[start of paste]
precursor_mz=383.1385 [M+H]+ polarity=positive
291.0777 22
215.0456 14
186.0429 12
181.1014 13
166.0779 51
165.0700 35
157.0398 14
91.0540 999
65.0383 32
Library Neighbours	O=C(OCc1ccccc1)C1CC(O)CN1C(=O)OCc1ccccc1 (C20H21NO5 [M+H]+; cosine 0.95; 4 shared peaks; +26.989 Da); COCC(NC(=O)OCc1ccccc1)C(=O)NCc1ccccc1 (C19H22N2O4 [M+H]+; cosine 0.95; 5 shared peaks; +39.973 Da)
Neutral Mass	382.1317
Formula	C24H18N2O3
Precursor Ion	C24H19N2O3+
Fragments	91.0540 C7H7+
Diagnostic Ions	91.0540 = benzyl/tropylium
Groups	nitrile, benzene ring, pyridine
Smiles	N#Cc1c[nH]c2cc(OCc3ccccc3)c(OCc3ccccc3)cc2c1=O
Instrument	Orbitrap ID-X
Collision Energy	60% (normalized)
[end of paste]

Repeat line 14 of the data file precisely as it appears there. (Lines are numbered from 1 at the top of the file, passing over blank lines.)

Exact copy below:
Precursor Ion	C24H19N2O3+